In order to tackle climate change and improve quality of life, cities across Europe are aiming to increase the use of active modes of transport, reduce carbon emissions and improve citizen safety. Traffic calming – using physical infrastructure and other measures to reduce vehicle speed and number – is widely used as a method of limiting the impact of motor vehicles, but implementation can be challenging and can often face resistance.
As a result of project demand, the Interreg Europe Policy Learning Platform organised an online discussion on the topic of traffic calming measures, bringing together participants from the e-SMARTEC, INTENSIFY, MATCH-UP, OptiTrans, REFORM and TRAM projects to discuss good practices and lessons for rolling out effective measures.
Good practices for traffic calming
The discussion began with presentation of three good practices, from Spain, Portugal and Ireland.
With these practices presented for inspiration, the participants discussed their regional challenges and the potentials of traffic calming measures, as well as how to overcome resistance from politicians and citizens.
Vitoria-Gasteiz as an example
The city of Vitoria-Gasteiz (Basque Country, Spain), has implemented the superblock concept (most famously used in Barcelona) in its historic city centre, closing off roads to cars and investing in public transport.
The internal space in the superblocks is pedestrianised, except for emergency vehicles, inhabitants and some logistics vehicles. As the concept rolls out further, the city is using traffic calming as an interim measure, using road paint and furniture to slow drivers and reclaim space for cyclists and pedestrians. More than fifty streets around the superblock area have been changed, with the intention of them becoming the internal streets of superblocks in future.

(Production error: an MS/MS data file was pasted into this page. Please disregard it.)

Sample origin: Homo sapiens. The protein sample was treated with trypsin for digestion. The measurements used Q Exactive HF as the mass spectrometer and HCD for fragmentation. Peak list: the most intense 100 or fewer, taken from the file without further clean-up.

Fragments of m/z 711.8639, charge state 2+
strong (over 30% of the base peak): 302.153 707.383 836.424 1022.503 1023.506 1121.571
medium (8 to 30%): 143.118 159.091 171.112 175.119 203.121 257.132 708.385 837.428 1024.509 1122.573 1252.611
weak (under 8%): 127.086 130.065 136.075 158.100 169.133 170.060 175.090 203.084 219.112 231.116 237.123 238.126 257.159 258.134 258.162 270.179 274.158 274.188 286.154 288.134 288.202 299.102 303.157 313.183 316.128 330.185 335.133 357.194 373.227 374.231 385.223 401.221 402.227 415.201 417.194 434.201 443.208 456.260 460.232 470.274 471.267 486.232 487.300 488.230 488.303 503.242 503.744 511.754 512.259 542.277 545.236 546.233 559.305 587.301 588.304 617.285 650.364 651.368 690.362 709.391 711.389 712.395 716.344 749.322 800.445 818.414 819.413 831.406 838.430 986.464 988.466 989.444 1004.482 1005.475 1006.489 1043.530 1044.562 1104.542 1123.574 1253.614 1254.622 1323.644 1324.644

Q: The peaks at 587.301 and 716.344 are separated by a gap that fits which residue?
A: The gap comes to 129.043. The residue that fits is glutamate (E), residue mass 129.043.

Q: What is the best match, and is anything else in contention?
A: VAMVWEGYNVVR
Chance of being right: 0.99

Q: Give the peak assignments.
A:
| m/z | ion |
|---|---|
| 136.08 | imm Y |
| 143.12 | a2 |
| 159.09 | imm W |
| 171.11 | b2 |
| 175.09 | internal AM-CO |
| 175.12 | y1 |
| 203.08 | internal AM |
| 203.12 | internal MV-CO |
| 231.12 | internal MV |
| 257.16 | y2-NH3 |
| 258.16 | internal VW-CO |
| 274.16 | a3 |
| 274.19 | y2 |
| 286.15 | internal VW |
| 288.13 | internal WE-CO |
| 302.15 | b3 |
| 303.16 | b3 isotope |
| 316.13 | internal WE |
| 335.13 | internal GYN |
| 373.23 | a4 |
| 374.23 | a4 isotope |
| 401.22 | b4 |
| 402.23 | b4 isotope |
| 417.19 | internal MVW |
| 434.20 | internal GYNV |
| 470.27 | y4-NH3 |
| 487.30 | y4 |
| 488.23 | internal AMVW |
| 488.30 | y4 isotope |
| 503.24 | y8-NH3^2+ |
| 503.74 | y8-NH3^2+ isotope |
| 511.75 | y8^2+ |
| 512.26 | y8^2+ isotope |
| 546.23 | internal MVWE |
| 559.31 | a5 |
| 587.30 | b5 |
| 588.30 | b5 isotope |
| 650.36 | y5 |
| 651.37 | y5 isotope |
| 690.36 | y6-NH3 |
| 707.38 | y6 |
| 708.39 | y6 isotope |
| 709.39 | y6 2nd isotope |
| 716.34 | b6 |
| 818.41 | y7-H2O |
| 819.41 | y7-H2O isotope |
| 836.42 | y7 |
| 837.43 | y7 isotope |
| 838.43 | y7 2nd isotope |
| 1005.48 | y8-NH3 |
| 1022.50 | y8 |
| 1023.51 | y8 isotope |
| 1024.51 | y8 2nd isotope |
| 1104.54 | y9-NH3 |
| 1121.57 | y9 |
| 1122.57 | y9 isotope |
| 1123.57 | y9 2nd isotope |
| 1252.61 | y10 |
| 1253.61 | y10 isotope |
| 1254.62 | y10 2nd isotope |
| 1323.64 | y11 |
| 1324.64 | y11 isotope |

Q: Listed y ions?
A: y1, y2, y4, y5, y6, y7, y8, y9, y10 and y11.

Innovative traffic calming measures
Traffic calming measures are widely used, including speed limits and cameras, parking limitations, and one way streets, but many regions are also trying new and innovative approaches, as identified by the discussion participants.
Many cities are initiating access limitation initiatives, such as Low Emission Zones (LEZs) which limit the access of highly-polluting vehicles (for example, in Brussels and London), with exemptions for low emission vehicles. Others are implementing shuttle buses in pedestrianised city centres and touristic regions, to encourage people with limited mobility to adapt to the new situation.
Others still are investigating how to tackle city logistics – movement of packages and deliveries – for example, Mechelen, which is developing a network for bicycle package delivery, within the CycleLogistics project.
A number of smart crossings are also emerging across Europe. Tallinn (Estonia), is trialling a smart pedestrian crossing with a crossing sign that can communicate with arriving cars. It is only in the pilot phase, but Tallinn has installed two types and is analysing their performance to see how they perform and how drivers recognise and react to them.